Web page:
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7 Animals? You're kidding, right?

Not at all. I've found that audiologists can easily be characterized by this system, which includes:

* Lions—The leaders who take charge of organizations and events! Lions are confident, strong-willed, independent, bold, and competitive.

* Golden retrievers—The caretakers who send greeting cards! Golden retrievers are loyal, sensitive, warm, patient, sympathetic, and undemanding.

* Otters—The partiers who are ready for any social event! Otters are enthusiastic, risk-takers, energetic, friendly, group-oriented, visionary, and spontaneous.

* Beavers—The detail-oriented data keeper who likes to graph things, read the instruction manuals, and quantitative! Beavers are analytical, conscientious, consistent, precise, orderly, and practical.

Although most of us have all of these traits to some degree, it's quite obvious from the tasks we do that many of us are predominantly beavers. For more regarding these four personality types, go to http://www.smalleyonline.com/articles/i_discoveringpersonality.html.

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8 Okay, you're right, I do sense a little beaver in me. But why do you care and how does that relate to the TELEGRAM?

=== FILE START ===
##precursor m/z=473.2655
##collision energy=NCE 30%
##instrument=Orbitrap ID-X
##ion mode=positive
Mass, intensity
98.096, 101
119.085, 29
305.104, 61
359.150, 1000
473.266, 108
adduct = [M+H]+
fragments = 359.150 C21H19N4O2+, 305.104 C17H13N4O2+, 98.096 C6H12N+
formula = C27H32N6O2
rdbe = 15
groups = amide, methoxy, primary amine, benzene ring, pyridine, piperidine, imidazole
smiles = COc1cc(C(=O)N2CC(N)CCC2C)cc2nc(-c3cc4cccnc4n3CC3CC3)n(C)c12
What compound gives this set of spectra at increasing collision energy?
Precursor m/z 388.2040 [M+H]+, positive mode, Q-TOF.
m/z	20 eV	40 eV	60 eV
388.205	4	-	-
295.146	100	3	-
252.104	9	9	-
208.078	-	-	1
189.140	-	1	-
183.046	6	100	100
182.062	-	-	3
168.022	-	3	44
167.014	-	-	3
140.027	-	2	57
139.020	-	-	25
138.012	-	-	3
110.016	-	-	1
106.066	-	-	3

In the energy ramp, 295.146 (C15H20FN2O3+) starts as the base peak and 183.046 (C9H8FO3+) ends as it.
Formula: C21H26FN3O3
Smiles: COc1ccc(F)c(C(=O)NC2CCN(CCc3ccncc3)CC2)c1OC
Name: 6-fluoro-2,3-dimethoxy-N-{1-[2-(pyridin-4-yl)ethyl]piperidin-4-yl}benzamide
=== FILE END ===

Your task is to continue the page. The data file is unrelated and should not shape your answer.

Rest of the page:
I'll get to that in a moment, but first let's examine the evidence regarding patient satisfaction to determine if we need to consider suggesting improvements in service delivery. A 2005 survey indicated that only 29% of hearing aid users were satisfied with their instruments in noisy situations.3

One conclusion this might suggest is that most hearing aid users could benefit from devices that facilitate communication in noise, such as remote microphone technology. It has been proposed that overall customer satisfaction with hearing aids will not reach a respectable 80% until consumers are satisfied in 70% of the listening situations that are important to them.4 The technology to accomplish this through ear-level instruments and remote microphones has been available since 1992. Yet, some 15 years later, surveys show that most consumers are still dissatisfied with available technology to listen in noise.